by WorldTribune Staff, July 6, 2016
The United States has for the first time surpassed Saudi Arabia and Russia in oil reserves.
A study by Rystad Energy estimates that recoverable oil in the U.S. from existing fields, discoveries and yet undiscovered areas amounts to 264 billion barrels. Saudi Arabia has 212 billion and Russia 256 billion in reserves.
“There is little potential for future surprises in many other countries, but in the U.S. there is,” said Per Magnus Nysveen, analyst at Rystad Energy, noting recent discoveries in the Permian Basin in Texas and New Mexico, which is the nation’s most prolific oil producing area.
“Three years ago the U.S. was behind Russia, Canada and Saudi Arabia.”
More than half of the U.S.’s remaining oil reserves are in shale oil, Rystad Energy data show. Texas alone holds more than 60 billion barrels of shale oil, the study said.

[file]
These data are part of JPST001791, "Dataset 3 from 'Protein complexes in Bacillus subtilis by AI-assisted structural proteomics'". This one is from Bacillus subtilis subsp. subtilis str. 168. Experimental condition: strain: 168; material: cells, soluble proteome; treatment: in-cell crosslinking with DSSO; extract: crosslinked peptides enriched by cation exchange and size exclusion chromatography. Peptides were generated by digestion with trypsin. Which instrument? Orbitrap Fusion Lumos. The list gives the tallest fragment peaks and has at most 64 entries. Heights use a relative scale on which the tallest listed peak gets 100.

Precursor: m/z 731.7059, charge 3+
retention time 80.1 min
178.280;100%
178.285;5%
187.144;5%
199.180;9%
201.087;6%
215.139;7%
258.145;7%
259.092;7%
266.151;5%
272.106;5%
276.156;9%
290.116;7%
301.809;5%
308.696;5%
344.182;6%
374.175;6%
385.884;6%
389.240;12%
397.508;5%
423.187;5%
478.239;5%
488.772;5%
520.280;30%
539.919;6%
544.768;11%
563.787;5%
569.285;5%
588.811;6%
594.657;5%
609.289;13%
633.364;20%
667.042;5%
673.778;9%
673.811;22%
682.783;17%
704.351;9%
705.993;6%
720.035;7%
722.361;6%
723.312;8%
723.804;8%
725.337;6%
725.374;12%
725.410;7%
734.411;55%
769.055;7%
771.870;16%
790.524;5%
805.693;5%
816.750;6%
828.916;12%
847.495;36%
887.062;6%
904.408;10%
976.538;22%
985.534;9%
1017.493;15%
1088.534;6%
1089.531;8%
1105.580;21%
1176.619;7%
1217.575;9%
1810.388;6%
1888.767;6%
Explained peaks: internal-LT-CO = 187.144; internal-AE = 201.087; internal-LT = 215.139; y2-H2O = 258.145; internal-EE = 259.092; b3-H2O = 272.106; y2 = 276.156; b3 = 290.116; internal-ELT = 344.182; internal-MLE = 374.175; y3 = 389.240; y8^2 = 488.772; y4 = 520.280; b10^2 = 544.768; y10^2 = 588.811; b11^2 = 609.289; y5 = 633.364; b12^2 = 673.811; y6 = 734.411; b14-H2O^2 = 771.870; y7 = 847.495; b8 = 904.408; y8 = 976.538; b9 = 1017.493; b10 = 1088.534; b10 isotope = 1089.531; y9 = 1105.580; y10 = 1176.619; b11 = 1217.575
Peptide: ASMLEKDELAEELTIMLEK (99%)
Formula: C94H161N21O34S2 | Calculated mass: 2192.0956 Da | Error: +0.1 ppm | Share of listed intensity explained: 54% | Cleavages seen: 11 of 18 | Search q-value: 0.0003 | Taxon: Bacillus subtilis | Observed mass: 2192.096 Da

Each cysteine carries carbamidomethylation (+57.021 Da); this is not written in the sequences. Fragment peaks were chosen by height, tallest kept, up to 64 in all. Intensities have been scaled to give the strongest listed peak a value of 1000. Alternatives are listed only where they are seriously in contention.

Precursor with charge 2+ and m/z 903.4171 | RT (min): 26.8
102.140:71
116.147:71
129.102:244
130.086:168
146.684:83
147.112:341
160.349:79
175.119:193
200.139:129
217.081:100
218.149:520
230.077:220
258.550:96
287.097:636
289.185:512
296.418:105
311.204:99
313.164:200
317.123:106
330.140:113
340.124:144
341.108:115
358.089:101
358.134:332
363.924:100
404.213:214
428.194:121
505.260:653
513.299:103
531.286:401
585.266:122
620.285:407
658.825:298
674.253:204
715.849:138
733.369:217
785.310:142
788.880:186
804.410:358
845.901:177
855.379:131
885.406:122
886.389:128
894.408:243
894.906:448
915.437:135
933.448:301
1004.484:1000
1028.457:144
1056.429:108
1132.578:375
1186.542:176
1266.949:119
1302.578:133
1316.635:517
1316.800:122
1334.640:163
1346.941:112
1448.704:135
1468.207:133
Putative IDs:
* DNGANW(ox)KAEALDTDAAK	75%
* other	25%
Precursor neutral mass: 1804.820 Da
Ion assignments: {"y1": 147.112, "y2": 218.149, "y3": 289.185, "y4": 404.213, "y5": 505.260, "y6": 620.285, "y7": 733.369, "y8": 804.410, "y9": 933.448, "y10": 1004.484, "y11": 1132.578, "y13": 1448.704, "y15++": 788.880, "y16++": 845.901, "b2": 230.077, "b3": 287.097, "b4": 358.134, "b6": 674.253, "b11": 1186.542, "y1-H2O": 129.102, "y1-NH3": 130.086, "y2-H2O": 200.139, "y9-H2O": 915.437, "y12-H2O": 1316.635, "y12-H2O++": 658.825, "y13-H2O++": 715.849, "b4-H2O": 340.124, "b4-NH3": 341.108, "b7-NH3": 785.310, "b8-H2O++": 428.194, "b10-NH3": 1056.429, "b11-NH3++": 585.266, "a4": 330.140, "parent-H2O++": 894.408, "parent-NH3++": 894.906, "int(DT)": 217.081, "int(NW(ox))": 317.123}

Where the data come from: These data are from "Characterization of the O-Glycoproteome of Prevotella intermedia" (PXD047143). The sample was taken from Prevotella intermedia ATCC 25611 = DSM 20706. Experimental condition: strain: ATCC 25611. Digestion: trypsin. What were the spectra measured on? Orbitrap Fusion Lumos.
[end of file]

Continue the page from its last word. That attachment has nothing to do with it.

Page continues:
While U.S. producers have been able to cut the cost of pumping shale in half, to below $40 per barrel in some cases, Saudi Arabia and other Middle Eastern producers still pump oil for less than $10 a barrel.
“There is a sweet spot for conventional producers in OPEC. They want prices high enough to generate solid revenues to fund social spending in their countries, but not high enough to make too much expensive oil economically feasible,” said Richard Mallinson at London-based consultancy Energy Aspects.
Rystad Energy, based in Oslo, conducted the study of 60,000 fields worldwide over a three-year period. It shows total global oil reserves at 2.1 trillion barrels.